Read more of this story at Slashdot.








Sprint could face $105 million fine over unauthorized customer billing

Engadget - Thu, 18/12/2014 - 04:32
Sprint can't catch a break. As if its financial woes weren't enough, the outfit was recently accused of letting consumers get billed for "tens of millions" of dollars in unauthorized charges for premium text messages between 2004 and 2013. The Consum...

Over 9,000 PCs In Australia Infected By TorrentLocker Ransomware

Slashdot - Thu, 18/12/2014 - 03:04
First time accepted submitter River Tam writes Cybercriminals behind the TorrenLocker malware may have earned as much as $585,000 over several months from 39,000 PC infections worldwide, of which over 9,000 were from Australia. If you're a Windows user in Australia who's had their files encrypted by hackers after visiting a bogus Australia Post website, chances are you were infected by TorrentLocker and may have contributed to the tens of thousands of dollars likely to have come from Australia due to this digital shakedown racket.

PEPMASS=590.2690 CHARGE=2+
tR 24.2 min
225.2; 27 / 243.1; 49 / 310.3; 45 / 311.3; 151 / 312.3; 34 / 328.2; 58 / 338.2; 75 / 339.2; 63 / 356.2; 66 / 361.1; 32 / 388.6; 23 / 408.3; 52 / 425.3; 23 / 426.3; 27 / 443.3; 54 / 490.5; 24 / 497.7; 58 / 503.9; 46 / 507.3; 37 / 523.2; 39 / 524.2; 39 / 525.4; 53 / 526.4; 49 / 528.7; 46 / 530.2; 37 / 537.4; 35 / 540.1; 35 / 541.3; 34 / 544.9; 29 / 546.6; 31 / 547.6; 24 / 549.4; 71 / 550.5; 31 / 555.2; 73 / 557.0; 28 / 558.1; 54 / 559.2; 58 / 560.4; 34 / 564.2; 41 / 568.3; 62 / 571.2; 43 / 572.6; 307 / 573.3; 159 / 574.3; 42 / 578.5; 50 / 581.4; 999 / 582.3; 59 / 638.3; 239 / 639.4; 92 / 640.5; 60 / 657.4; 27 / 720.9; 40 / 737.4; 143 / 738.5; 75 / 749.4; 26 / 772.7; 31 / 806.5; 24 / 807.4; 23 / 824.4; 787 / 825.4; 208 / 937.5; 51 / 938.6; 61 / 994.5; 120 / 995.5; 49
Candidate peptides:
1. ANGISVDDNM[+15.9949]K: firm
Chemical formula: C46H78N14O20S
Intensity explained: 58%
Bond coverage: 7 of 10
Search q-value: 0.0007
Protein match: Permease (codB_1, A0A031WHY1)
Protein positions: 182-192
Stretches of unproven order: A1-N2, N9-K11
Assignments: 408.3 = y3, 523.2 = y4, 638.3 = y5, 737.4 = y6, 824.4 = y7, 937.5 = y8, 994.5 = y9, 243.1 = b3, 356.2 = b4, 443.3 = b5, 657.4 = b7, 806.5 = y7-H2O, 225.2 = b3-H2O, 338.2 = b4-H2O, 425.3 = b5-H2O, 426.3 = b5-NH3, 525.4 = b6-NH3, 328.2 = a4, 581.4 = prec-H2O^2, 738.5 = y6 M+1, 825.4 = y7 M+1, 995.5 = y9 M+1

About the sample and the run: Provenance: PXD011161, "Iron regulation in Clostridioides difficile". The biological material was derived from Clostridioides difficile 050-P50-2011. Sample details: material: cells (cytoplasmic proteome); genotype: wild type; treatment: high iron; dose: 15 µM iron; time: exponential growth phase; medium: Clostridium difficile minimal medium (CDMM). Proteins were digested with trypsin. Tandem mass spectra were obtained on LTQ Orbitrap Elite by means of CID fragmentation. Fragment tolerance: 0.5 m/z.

Read more of this story at Slashdot.








Over 9,000 PCs In Australia Infected By TorrentLocker Ransomware

Slashdot - Thu, 18/12/2014 - 03:04
First time accepted submitter River Tam writes Cybercriminals behind the TorrenLocker malware may have earned as much as $585,000 over several months from 39,000 PC infections worldwide, of which over 9,000 were from Australia. If you're a Windows user in Australia who's had their files encrypted by hackers after visiting a bogus Australia Post website, chances are you were infected by TorrentLocker and may have contributed to the tens of thousands of dollars likely to have come from Australia due to this digital shakedown racket.